When you’re applying for a mortgage, car loan, or credit card, your credit score matters. It affects your ability to be approved for credit, and if you are approved, it determines how much borrowing will actually cost you. A high score gets you a low interest rate, and a low score gets you a high interest rate. A foreclosure can do serious damage to your credit score, causing long- and short-term consequences.

First, play defense

It’s important to remember that when it comes to foreclosure, you have rights, and it’s important to understand them. Lenders are required to abide by state laws. So, before resigning yourself to foreclosure, study-up on how you might mount a foreclosure defense. Doing so could allow you to stay in your home, or at the very least, minimize the damage done to your credit score.

How much of a hit will my score take?

Fair Isaac Corp., the inventor of the FICO score, estimates the credit-score damage resulting from mortgage delinquencies. You can expect credit hits of: 40 – 110 points if your payment is 30 days late, 70 – 135 points if it’s 90 days late, and 85 – 160 points if you opt for a short sale, a deed-in-lieu or an actual foreclosure. Often, mortgage delinquencies spill-over and cause other credit defaults. All told, the damage to a credit score will be about 250 points.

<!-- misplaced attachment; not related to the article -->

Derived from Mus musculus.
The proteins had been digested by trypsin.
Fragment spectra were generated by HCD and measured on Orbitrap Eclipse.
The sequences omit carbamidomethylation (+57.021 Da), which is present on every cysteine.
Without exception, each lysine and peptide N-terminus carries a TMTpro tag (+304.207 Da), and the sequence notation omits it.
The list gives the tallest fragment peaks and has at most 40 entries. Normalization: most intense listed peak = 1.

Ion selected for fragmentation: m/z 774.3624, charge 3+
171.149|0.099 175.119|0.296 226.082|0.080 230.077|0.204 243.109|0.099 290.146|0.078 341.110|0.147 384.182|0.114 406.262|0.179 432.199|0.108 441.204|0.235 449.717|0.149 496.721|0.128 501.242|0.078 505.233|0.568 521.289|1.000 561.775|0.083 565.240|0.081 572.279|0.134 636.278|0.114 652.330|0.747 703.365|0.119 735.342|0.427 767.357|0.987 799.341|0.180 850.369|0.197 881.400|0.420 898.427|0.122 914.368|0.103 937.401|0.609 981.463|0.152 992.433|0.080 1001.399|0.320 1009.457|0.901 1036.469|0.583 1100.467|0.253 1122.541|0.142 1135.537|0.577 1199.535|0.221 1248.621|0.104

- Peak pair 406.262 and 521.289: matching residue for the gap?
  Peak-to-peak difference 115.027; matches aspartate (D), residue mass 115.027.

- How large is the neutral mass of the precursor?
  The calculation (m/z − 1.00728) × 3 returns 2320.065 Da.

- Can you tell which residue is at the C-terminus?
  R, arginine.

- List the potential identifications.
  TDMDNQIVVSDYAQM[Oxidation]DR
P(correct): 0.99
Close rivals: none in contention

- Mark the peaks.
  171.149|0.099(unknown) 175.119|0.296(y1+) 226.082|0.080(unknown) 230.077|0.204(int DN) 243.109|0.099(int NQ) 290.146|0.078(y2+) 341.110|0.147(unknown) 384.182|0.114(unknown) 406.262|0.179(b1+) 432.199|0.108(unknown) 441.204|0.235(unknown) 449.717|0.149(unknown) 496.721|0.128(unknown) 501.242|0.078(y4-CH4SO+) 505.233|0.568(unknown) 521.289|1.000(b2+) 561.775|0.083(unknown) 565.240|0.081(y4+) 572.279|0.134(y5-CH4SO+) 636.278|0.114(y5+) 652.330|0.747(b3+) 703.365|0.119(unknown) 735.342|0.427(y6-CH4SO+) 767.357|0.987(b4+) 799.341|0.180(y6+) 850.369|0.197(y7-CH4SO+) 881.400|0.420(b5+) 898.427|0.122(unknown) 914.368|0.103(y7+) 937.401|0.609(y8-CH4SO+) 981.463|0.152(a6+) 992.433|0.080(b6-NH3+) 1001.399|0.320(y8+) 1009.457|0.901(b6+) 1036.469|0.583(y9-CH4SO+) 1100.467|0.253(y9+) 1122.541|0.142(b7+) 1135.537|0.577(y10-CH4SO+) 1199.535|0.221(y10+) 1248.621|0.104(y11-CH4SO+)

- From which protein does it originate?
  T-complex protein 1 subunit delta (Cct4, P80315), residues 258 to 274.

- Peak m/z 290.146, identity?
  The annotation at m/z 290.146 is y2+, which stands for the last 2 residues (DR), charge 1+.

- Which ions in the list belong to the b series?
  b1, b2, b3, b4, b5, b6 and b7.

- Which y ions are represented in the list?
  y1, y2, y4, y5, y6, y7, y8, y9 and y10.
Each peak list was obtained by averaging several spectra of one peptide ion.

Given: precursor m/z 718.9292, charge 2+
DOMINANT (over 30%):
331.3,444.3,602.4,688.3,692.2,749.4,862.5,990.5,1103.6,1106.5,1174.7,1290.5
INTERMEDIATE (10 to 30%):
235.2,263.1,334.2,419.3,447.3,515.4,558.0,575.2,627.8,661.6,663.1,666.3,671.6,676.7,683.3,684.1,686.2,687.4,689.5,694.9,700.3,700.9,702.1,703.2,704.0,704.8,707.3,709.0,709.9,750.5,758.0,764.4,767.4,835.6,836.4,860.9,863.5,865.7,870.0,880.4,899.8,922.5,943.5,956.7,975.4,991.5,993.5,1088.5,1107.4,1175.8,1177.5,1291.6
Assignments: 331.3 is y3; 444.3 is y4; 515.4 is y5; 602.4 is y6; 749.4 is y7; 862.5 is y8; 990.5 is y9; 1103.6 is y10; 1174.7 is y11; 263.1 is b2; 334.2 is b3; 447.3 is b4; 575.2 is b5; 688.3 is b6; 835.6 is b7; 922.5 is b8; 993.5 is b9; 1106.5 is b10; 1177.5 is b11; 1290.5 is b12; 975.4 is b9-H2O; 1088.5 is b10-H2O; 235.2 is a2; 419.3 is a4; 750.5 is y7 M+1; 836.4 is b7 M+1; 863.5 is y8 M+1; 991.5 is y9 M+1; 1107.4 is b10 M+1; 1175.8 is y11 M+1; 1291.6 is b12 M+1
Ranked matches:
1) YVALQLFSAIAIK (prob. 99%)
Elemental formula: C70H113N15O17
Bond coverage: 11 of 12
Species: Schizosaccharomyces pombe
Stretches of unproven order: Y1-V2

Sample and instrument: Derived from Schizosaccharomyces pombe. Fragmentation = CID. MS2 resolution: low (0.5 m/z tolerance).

It’s not just about getting credit

What many people don’t know is their credit standing can impact them in ways that have nothing to do with borrowing, like getting a job or renting an apartment. Some employers look at credit reports to help them decide if a potential job candidate is likely to be a responsible employee. Landlords use it to gauge a prospective renter’s likelihood of fulfilling the terms of a rental contract.

Expect to pay more for insurance

A Federal Trade Commission study concluded that credit scores are effective predictors of a person’s risk of being involved in an auto accident or setting a home on fire. Over 90 percent of insurance companies use credit reports to assess risk and set rates. It’s estimated that a person with a good credit score will save $115 per year for auto insurance and $60 per year for homeowner insurance compared to a person with a mediocre credit score.

Resources

FICO

FDIC

Federal Trade Commission

NY Bankruptcy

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